How I Became an Elephant, the Dark Practices and World of Cruelty Behind Elephants Used for Tourism and Entertainment
30 years ago there were some 200,000 elephants in Asia, now there are between 35,000 – 50,000 due to deforestation, poaching and tourism. No laws exist to protect the “domesticated” elephant in Thailand and Burma.
Juliette West was always passionate about animals, but when this 14-year-old California teenager learned about the plight of elephants in Asia and worldwide, she became inspired to save them. How I Became an Elephant follows Juliette to Thailand to help save one severely abused and dying elephant whose left hip was displaced and spirit was broken from years of forced breeding. Her travels opened her eyes to the deep cruelty that elephants endure in an effort to domesticate them, mainly for the profitable tourism industry. The experience inspired Juliette to launch a worldwide movement to raise awareness about the abuse and exploitation of working elephants, to end the ivory trade, and help save a species that could face extinction.
Once in Thailand, Juliette meets Lek Chailert, Asia’s famous “Elephant Lady,” who has dedicated her life to saving injured, abused, exploited and sick elephants. For the past 30 years, Lek has risked her life every day to protect Thailand’s elephants who have been routinely and systematically abused, injured and even killed during violent and brutal training and forced breeding programs, working in illegal trade and logging, and working tirelessly entertaining and performing for tourists night and day. Together these committed, passionate, determined women from opposite ends of the earth and cultural spectrum, converge to help end the cruelty meted out to elephants used for business and profit. They will stop at nothing to expose the dark, hidden secrets within these industries that are awash in greed and corruption.
How I Became an Elephant is directed by 22-time award-winning filmmakers Tim Gorski and Synthian Sharp and is produced by television actor/producer Jorja Fox and features 14-year-old Juliette West. Award-winning cinematographer Jonathan David Kane is behind the camera and upcoming Hollywood composer Cody Westheimer weaves a haunting and beautiful music score. More than just a film, this story will inspire people to help bring needed change to these majestic creatures who are forced to endure so much suffering and misery, at the hands of men, for tourism, business and entertainment.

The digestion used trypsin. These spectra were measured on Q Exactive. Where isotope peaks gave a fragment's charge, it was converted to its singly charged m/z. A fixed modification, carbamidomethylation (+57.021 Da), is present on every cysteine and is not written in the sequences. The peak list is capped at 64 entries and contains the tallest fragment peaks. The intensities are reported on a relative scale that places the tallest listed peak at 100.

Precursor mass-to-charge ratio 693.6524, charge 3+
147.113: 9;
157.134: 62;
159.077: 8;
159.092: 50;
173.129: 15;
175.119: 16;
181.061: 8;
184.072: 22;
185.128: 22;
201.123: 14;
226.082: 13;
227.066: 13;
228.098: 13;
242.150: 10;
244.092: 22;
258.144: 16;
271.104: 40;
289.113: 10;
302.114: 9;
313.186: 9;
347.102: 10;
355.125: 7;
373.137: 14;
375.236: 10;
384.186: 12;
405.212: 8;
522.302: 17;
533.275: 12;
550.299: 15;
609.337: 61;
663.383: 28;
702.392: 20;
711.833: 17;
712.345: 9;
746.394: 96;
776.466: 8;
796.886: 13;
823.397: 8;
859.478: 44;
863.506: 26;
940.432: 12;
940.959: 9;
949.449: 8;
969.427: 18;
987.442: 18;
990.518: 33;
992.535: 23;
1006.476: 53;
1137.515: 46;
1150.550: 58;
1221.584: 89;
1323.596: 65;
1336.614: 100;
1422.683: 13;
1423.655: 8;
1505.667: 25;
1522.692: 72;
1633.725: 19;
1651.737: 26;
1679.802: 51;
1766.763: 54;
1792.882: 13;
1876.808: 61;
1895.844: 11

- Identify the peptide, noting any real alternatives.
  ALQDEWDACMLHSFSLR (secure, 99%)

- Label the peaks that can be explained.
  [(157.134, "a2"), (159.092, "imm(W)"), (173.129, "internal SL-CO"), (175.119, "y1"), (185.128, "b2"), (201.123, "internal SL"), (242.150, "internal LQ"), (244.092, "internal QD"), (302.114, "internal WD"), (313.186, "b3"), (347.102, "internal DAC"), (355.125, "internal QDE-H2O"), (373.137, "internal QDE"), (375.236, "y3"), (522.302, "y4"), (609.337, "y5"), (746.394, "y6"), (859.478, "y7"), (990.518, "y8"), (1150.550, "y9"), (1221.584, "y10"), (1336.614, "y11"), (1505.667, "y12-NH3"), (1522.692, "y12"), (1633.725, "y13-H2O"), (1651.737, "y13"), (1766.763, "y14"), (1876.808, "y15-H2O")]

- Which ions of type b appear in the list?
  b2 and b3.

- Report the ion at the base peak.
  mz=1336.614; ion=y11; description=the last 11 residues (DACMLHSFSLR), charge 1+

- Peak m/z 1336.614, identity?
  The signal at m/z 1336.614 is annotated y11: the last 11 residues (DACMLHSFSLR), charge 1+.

Film Release: April 20, 2012
Film Length: 82 minutes
WATCH THE FILM
- Jackson Hole Wildlife Film Festival, 2013
- Winner River Quest, Silent River Film Festival 2012
- Activist Award, Silent River Film Festival 2012
- Best Documentary, Sausalito International Film Festival
- Animal Filmmaker Award, Fort Lauderdale International Film Festival, 2012
- Animal Hero Award, Fort Lauderdale International Film Festival, 2012
- Best Documentary, Kingston Film Festival
- Best Director, First Glance Film Festival, Hollywood, CA
QUOTES FROM THE FILM
“All of these elephants are taught in such an abusive way.” ~ Juliette
“It’s our own fault that we’re losing so many elephants and that they’re going extinct. Humans need to start taking responsibility for the damage they’ve done.” ~ Juliette
“After the training “Crush,” the baby elephant’s eyes are empty, their spirit is broken, and they never remember their mother any longer. They are abused for 24 hours, day in and day out, so they lose their mind. Many die from lack of oxygen. When the baby elephant fears the man, then man can control them.” ~ Lek
“Why do we need elephant painting? Why do we need elephant football? Why do we need an elephant playing hula-hoop? The tourist industry disturbs elephants more than logging or any other industry. We don’t need to see elephant painting at all.” ~ Lek
“You can go to a zoo and see an elephant, but you have no idea about how it got there and how they got it into that tight space, you’re not exposed to any of the cruelty that animals are exposed to in captivity.” ~ Juliette
“Do you know how they train or break those wild animals?” ~ Juliette
“The Mahouts don’t work with elephants because they love them, but because they owe money for buying them or raising them, they have a debt to pay.”
“When an elephant is under severe stress, they bob their head back and forth in repetitive motion, over and over and over again. You don’t see any of this in the wild. It’s completely unnatural.” ~ Lek
“Elephant traders are people who are buying and selling elephants. They typically get $5000-$25,000 for an elephant. It’s like a used car auction, it’s really disturbing.” ~ Lek
“Elephants have to be caught in the wild to replace those that have been sold. These elephants are needed by people who have businesses like entertaining or trekking for tourists. It has become big business to trade elephants.” ~ Lek
“We can’t even stand next to that elephant he gets so angry. Something is really wrong with that. The elephants are angry with their trainers, the mahouts. They will try to kill them.” ~ Lek
“She has no energy at all. Some elephants work until they fall. It’s so very sad.” ~ Lek
“Sometimes the elephant is not obedient – and you can see how they have punished it with a sharp object and hit them to make them obedient.” ~ Lek
“I had the opportunity to see elephants in trekking, and I see them in pain and suffering, and dying.”
“This year we have had so many elephants die on the streets of Bangkok—they are so overworked, and are sick and diseased from pollution, heat and dehydration. It’s very traumatizing for elephants to be in the big city because it’s so overwhelming for them.” ~ Lek